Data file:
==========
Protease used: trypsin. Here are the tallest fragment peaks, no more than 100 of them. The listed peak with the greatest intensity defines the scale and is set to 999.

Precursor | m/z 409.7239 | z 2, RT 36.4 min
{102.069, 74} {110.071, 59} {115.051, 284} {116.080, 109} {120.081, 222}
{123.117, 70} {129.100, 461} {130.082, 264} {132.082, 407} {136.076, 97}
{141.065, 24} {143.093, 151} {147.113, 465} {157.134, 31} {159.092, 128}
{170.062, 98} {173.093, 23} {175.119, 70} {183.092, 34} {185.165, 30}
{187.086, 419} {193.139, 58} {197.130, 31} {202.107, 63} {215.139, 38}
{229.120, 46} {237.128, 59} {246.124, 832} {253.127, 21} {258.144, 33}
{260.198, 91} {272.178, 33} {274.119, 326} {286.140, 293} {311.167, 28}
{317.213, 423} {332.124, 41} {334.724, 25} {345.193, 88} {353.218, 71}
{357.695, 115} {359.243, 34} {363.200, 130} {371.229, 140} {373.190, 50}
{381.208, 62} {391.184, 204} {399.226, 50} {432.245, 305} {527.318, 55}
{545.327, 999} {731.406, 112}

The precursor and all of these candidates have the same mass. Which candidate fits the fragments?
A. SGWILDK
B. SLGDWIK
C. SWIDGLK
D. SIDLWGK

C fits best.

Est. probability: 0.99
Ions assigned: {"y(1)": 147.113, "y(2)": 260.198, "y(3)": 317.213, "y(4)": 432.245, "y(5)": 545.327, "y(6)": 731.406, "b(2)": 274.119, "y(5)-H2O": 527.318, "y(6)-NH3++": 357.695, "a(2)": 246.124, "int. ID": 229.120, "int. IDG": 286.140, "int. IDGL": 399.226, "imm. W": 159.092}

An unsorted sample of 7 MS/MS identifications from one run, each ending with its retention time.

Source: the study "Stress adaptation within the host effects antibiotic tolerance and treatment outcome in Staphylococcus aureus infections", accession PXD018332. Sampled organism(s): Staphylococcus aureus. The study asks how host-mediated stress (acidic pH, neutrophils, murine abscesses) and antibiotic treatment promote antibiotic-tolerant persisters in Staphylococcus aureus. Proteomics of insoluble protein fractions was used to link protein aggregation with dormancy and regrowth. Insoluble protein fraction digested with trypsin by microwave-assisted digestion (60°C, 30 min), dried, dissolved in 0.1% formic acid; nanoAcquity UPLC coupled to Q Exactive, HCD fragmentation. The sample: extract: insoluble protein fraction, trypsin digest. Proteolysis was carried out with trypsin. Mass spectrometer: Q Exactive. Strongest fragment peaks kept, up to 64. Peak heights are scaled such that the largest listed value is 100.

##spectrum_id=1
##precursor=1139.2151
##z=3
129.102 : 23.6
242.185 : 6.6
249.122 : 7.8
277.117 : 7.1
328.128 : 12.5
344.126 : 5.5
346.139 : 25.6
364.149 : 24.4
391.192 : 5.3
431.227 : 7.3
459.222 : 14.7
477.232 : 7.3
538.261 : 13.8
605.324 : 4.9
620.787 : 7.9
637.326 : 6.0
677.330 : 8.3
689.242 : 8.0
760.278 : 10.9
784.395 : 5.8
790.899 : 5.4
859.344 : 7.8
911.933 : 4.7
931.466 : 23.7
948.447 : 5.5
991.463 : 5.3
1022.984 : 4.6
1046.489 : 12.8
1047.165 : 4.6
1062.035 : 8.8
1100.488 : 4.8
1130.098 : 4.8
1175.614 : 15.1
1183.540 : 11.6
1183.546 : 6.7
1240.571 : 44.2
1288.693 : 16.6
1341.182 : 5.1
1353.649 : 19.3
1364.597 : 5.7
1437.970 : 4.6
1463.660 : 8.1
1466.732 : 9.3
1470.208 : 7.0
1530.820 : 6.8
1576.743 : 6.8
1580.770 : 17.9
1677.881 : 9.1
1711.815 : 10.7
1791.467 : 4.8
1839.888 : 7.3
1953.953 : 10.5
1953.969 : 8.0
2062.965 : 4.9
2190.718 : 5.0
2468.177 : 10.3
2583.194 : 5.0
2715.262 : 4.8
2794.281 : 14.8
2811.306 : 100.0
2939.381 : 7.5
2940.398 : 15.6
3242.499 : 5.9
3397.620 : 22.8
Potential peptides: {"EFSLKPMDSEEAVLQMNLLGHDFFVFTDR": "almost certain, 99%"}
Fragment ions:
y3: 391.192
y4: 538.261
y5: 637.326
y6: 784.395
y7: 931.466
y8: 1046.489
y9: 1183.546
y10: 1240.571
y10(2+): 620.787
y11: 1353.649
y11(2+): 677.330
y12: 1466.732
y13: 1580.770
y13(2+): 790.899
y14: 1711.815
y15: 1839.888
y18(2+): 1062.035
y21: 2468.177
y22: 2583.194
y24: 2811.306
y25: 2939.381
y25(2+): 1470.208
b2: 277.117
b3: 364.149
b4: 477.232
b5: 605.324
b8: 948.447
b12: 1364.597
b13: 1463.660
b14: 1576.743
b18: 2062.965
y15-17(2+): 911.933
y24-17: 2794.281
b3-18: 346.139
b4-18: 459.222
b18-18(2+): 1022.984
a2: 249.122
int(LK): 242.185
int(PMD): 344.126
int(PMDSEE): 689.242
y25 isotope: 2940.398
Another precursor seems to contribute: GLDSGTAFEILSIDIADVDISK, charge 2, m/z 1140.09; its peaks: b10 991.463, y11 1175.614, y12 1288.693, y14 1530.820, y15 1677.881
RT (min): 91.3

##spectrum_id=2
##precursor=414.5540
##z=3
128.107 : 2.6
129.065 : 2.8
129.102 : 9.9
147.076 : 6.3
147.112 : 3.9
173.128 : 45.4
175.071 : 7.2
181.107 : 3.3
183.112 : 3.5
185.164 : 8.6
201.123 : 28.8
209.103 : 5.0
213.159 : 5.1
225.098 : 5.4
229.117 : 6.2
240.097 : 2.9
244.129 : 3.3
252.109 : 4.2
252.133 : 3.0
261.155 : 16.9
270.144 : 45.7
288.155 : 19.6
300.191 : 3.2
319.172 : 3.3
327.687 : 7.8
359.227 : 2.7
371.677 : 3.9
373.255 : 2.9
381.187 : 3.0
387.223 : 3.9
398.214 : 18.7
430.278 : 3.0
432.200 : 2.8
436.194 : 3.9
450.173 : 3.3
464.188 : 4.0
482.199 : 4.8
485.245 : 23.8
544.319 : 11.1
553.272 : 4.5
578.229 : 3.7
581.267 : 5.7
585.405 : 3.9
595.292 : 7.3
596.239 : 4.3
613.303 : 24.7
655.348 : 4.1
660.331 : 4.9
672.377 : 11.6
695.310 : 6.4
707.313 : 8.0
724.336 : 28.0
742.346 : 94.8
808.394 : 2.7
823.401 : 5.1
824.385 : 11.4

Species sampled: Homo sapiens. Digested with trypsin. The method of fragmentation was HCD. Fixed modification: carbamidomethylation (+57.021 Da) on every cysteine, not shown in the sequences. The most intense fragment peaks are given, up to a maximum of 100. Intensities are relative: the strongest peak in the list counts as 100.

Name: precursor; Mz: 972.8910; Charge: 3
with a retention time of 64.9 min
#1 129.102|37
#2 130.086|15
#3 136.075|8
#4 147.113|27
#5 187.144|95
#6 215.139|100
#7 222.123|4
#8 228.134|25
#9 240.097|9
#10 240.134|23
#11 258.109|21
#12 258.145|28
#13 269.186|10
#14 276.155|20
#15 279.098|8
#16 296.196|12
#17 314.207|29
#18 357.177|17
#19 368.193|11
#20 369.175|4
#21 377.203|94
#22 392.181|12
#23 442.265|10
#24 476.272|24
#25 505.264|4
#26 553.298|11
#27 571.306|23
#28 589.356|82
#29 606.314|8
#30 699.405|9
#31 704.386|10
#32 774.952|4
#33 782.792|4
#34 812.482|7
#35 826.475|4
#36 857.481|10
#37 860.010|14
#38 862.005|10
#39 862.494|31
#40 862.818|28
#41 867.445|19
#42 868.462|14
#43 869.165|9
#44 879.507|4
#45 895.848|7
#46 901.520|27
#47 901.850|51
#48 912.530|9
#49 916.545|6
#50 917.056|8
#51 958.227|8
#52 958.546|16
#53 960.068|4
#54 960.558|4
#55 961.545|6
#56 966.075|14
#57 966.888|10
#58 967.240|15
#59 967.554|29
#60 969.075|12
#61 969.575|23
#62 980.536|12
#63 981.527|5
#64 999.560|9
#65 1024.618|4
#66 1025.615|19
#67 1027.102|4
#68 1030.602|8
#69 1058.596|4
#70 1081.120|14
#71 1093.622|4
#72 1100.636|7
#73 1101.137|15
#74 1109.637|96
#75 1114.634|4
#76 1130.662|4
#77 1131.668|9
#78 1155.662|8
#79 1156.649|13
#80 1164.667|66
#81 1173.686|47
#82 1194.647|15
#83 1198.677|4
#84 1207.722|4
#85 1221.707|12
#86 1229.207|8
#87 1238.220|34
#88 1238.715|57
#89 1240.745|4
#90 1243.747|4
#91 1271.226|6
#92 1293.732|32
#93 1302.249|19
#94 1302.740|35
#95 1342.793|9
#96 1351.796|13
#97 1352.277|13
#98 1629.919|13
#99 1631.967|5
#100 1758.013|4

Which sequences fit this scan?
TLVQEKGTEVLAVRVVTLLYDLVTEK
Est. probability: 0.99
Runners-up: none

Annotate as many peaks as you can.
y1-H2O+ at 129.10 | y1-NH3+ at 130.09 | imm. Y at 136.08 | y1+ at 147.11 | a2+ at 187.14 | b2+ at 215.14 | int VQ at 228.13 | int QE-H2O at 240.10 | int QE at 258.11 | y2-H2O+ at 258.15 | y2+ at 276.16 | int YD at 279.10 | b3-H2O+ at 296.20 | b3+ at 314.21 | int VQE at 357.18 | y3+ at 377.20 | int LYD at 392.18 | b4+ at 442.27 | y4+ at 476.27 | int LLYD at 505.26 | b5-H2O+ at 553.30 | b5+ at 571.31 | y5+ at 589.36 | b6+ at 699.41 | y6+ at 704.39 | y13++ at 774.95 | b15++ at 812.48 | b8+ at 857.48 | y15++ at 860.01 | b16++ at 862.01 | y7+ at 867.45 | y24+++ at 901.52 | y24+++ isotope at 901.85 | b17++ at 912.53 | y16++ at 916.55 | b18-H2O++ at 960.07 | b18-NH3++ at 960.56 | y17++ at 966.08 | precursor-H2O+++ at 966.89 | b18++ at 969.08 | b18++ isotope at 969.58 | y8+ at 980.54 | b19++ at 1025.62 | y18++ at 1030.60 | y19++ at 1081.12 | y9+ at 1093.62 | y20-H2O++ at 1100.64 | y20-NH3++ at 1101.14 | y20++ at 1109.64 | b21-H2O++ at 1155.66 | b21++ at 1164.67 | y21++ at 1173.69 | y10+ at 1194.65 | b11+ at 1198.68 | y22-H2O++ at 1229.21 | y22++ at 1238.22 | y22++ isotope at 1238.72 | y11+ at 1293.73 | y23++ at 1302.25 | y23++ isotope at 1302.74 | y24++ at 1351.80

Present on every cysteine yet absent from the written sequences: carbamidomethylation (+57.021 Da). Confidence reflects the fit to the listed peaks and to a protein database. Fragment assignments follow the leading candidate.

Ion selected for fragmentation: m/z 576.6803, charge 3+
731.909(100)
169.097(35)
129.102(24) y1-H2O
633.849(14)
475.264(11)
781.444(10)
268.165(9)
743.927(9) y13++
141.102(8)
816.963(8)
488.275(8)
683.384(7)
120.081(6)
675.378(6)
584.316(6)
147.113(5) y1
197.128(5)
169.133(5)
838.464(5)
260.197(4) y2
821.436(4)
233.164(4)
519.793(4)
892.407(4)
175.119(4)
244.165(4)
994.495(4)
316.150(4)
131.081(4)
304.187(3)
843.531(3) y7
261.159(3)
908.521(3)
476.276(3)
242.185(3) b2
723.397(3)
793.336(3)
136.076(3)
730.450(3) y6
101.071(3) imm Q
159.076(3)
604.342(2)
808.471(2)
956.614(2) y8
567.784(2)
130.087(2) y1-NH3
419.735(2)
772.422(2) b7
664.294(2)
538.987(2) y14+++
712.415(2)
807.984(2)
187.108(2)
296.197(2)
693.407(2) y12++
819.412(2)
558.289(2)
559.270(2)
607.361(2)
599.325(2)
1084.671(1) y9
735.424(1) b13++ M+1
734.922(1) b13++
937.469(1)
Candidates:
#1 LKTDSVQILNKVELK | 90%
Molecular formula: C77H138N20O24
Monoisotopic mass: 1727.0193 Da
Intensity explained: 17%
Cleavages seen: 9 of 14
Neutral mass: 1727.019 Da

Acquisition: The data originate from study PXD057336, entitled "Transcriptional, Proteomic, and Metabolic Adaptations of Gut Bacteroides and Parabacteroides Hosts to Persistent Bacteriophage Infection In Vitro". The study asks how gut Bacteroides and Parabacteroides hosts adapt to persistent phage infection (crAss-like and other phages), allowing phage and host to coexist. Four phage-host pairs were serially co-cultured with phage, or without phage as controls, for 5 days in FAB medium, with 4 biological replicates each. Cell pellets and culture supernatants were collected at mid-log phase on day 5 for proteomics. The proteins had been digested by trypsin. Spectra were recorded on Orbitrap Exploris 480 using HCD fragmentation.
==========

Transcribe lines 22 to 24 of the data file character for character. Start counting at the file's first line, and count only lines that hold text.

An unsorted sample of 7 MS/MS identifications from one run, each ending with its retention time.

Source: the study "Stress adaptation within the host effects antibiotic tolerance and treatment outcome in Staphylococcus aureus infections", accession PXD018332. Sampled organism(s): Staphylococcus aureus. The study asks how host-mediated stress (acidic pH, neutrophils, murine abscesses) and antibiotic treatment promote antibiotic-tolerant persisters in Staphylococcus aureus. Proteomics of insoluble protein fractions was used to link protein aggregation with dormancy and regrowth. Insoluble protein fraction digested with trypsin by microwave-assisted digestion (60°C, 30 min), dried, dissolved in 0.1% formic acid; nanoAcquity UPLC coupled to Q Exactive, HCD fragmentation. The sample: extract: insoluble protein fraction, trypsin digest. Proteolysis was carried out with trypsin. Mass spectrometer: Q Exactive. Strongest fragment peaks kept, up to 64. Peak heights are scaled such that the largest listed value is 100.

##spectrum_id=1